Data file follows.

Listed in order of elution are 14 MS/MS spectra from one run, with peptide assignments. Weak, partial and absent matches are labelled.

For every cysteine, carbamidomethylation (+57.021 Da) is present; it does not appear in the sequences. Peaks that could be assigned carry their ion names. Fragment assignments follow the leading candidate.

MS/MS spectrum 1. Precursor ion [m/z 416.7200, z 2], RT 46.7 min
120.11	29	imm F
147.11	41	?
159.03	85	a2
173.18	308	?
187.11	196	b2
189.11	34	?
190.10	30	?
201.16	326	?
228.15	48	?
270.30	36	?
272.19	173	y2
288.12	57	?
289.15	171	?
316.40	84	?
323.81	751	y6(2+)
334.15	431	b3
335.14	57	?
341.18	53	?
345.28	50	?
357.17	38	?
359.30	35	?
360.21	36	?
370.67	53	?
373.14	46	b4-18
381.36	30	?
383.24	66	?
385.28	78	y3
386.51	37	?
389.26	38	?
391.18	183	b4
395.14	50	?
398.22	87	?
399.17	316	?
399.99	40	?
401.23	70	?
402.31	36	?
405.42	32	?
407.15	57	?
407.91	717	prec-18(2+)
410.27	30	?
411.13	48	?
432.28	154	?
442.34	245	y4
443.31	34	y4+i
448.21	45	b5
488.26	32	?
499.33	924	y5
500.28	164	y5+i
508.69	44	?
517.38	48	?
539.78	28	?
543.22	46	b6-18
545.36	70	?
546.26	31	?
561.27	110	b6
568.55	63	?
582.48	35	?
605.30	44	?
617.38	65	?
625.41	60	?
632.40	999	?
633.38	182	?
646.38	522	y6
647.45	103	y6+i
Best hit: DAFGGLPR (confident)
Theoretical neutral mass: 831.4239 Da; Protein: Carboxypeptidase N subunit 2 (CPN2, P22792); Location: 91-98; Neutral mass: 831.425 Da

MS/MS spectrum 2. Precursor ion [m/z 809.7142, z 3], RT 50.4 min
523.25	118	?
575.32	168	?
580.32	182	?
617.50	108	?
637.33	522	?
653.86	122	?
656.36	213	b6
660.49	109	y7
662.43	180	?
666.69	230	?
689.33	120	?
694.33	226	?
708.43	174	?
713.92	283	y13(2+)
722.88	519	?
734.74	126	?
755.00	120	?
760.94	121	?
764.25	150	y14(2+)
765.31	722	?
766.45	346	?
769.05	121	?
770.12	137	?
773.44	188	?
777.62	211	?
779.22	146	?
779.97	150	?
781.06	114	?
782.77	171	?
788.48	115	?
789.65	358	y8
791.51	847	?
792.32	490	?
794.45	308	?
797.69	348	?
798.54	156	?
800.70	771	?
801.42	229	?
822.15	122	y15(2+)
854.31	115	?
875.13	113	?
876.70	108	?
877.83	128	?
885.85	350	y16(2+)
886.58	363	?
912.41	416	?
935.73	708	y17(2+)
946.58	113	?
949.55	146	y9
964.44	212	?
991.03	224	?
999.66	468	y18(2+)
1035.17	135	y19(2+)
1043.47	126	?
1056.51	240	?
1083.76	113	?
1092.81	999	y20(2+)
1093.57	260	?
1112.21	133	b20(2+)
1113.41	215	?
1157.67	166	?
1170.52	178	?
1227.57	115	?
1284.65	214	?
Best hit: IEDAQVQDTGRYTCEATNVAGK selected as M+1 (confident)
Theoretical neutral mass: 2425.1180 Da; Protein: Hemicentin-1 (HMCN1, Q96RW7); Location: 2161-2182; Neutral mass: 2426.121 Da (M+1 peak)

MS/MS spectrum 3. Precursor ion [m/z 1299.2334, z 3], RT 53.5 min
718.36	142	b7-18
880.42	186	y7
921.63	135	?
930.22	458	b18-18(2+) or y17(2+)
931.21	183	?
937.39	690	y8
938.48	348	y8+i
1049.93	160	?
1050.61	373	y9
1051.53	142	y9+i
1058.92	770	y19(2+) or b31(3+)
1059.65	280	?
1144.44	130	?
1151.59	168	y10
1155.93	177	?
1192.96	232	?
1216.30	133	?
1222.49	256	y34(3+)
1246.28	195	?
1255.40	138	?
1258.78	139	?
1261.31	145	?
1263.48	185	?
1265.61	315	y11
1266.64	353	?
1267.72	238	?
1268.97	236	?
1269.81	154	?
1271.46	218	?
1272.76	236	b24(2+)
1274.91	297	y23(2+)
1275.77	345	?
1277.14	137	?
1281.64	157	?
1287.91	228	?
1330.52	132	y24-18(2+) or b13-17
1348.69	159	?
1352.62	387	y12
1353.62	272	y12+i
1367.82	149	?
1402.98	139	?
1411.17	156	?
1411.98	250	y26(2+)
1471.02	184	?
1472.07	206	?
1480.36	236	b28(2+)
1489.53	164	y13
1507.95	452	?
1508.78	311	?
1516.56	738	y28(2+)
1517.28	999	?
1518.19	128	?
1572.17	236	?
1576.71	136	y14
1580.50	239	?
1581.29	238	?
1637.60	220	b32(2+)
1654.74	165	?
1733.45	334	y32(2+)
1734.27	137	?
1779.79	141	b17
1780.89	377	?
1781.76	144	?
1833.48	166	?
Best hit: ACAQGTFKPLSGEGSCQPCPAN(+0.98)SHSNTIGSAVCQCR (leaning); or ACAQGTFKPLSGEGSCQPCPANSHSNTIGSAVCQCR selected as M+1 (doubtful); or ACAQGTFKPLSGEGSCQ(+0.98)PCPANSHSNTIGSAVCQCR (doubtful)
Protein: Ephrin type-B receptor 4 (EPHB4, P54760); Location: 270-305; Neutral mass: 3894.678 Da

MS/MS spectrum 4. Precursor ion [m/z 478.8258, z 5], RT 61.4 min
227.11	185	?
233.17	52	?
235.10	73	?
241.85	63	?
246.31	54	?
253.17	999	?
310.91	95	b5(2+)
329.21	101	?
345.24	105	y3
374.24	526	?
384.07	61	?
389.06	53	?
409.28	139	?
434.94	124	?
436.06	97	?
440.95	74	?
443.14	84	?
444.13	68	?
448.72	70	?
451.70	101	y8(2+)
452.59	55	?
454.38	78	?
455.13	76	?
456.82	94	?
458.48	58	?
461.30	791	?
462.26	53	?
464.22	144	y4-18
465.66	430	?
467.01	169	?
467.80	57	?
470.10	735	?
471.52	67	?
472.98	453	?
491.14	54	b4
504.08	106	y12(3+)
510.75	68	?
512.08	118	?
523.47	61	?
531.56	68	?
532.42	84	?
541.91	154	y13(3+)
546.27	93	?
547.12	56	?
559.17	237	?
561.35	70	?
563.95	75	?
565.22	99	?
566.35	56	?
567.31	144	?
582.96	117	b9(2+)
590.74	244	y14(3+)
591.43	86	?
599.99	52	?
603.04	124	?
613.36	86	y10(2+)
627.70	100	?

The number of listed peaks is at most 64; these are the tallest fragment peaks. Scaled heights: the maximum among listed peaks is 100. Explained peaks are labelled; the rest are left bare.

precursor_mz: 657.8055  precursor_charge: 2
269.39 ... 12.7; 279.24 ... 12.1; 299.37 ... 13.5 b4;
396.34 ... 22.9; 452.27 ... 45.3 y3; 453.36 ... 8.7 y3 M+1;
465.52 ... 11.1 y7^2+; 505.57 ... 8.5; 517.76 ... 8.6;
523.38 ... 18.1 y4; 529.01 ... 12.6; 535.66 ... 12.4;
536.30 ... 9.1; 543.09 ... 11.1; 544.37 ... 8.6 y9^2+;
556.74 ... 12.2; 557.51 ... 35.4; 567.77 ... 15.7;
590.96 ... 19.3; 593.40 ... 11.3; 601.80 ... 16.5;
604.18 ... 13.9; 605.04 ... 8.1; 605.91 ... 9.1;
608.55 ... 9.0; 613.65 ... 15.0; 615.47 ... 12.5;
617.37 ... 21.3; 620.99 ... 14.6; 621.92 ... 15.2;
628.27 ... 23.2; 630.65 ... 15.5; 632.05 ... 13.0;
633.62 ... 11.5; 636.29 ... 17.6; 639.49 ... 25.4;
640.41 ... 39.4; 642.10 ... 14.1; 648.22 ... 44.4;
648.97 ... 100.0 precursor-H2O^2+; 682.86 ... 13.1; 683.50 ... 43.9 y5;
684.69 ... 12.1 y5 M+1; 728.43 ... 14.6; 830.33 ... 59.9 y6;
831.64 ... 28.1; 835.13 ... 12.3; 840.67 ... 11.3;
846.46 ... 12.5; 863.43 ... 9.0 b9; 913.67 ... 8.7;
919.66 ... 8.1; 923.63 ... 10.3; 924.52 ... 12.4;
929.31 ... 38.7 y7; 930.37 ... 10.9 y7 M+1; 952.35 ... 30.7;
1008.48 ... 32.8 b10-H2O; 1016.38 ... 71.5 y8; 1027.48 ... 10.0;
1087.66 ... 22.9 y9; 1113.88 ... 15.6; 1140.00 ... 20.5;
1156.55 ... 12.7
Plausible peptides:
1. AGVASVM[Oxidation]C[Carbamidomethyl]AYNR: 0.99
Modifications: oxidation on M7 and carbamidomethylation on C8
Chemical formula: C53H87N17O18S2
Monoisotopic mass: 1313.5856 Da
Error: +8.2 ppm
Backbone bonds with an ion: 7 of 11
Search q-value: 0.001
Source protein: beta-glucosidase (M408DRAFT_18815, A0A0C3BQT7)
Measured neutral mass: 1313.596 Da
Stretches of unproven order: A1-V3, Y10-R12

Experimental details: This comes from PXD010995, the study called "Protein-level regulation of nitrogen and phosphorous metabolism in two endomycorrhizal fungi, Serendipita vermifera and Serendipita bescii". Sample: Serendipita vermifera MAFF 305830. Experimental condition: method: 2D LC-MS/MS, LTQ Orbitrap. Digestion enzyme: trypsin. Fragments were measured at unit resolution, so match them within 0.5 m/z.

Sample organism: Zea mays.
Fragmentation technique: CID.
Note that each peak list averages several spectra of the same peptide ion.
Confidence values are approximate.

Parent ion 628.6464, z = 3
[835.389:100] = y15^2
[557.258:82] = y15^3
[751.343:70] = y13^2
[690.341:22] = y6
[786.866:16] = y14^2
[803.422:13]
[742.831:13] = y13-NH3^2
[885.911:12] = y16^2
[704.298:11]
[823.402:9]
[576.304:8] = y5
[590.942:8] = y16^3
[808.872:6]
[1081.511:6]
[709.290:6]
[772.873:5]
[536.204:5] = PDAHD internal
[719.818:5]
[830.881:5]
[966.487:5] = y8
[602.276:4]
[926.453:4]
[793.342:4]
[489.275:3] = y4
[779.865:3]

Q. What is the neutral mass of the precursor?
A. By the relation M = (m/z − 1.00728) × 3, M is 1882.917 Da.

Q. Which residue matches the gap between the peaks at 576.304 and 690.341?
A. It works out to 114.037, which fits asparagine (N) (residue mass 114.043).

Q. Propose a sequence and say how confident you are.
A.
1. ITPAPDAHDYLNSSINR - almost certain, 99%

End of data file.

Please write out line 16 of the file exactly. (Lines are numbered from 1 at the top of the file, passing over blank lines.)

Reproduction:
289.15	171	?